Sunday, 22 April 2018

Monster Ideas: Lich

From high level to low level, there are many different creatures you can throw at a party and many different ways to do so. For a while now I've wanted to go through a few different monsters and throw around some ideas for their use. It's an exercise that has helped me before in the past and I hope that people who find this get some use out of it as well. And given my long standing tradition of sending hordes of undead for my players to kill, where better to start than with the evil old lich?

Why Lich?

These guys are amazingly versatile. From big bads, to interesting enemies in a dungeon to a cool thing for a low level party (this is atypical but I'll get back to this), there is a lot you can do with these guys. They also hit on a few themes that I for one find cool. Life, death, undeath, all the cool stuff. The phylactery is a quest just waiting to happen as well. Since just killing them isn't enough either, and liches typically don't carry their insurance policy on them, chances are high that players will meet the same one more than once before finally putting an end to them.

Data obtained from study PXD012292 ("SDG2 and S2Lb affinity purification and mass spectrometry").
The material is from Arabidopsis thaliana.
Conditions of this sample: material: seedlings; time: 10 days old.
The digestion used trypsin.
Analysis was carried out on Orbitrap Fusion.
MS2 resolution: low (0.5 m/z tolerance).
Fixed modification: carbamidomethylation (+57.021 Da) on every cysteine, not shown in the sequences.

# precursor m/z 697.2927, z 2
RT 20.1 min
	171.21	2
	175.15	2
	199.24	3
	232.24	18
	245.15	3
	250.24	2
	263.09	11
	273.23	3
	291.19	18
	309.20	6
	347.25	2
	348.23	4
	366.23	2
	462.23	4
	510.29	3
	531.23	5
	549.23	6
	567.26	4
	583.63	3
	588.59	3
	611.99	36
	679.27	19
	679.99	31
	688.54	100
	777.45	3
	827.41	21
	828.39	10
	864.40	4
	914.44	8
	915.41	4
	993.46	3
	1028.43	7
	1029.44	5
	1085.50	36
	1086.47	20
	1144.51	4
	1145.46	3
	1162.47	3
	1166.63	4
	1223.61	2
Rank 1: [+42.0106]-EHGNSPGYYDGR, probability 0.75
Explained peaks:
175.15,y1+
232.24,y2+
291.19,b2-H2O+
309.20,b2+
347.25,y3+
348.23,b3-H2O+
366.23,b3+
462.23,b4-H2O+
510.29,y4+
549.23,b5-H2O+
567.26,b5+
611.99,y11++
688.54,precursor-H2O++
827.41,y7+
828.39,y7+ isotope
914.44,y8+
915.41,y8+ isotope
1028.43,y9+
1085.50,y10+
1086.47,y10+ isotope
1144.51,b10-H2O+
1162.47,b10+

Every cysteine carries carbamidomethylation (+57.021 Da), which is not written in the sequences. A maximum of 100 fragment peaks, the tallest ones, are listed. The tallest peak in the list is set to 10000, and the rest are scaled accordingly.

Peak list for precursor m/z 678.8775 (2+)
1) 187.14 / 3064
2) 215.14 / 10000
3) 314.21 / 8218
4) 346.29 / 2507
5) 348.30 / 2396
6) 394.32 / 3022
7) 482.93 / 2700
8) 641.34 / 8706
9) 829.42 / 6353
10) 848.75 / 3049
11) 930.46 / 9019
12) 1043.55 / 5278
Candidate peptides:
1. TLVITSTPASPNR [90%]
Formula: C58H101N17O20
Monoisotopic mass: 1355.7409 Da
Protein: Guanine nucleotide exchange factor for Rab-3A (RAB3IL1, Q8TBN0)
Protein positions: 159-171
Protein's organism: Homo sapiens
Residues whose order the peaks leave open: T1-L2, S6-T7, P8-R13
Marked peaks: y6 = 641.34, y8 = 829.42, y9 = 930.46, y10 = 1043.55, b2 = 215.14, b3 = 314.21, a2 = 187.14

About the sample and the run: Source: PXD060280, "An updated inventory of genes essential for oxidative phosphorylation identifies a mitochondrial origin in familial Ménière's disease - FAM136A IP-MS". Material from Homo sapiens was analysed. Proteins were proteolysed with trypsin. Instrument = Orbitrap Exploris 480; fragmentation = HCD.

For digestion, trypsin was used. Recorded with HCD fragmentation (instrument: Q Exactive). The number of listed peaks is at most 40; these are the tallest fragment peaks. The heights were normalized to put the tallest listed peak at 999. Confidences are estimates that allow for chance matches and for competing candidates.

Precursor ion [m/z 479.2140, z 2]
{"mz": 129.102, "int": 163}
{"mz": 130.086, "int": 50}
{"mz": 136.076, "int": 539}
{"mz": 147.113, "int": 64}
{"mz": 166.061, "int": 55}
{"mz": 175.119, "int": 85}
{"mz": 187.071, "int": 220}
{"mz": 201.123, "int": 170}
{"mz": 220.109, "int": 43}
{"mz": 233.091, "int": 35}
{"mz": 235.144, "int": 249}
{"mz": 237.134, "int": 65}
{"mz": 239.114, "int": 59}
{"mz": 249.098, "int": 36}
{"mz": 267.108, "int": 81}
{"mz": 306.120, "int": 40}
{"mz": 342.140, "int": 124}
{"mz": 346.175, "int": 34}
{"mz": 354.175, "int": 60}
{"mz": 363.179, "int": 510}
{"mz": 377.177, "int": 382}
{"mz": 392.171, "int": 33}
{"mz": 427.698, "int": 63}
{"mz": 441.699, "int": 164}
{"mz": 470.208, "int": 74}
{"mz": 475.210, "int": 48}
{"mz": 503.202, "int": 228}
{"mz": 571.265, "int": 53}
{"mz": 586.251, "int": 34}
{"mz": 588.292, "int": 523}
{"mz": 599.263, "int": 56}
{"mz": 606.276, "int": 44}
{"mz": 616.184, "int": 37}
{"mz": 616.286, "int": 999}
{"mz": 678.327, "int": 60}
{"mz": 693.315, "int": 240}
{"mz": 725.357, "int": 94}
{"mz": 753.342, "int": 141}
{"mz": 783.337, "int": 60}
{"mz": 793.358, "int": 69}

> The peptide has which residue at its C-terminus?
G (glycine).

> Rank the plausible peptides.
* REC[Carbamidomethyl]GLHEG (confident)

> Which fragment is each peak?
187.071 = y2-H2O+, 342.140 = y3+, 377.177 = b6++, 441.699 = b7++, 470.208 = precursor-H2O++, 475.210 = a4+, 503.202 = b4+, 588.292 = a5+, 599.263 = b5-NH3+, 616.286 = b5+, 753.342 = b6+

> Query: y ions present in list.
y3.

Playing With Alignment

These guys are evil. Right? Well, playing around with their alignments and goals can yield a lot of interesting situations. One of the first campaigns I played in had a lich that had been transformed against their will and tried whatever they could do to regain control of their own unlife. They couldn't escape undeath as long as their phylactery was held captive and they couldn't rebel without consequences either.

While these creatures tend to be portrayed as evil, all of the other alignments present opportunities for something new. It largely goes back to what your world thinks about trying to dodge the regular flow of life, but I've seen interpretations before where they were the main ally for the players. Now, of course, they had their own interests and their undead nature fed into their character and how they saw the world. However, they did try to help the party as well and wanted to leave the world in a better state. One I remember very fondly, though I don't recall if I've mentioned him before in my writing, was a brilliant inventor and mage that would massage events in order to have his inventions fall into the right hands to spread and improve the world. The only issue is that things rarely go as planned, and the inventions would often cause much destruction as well.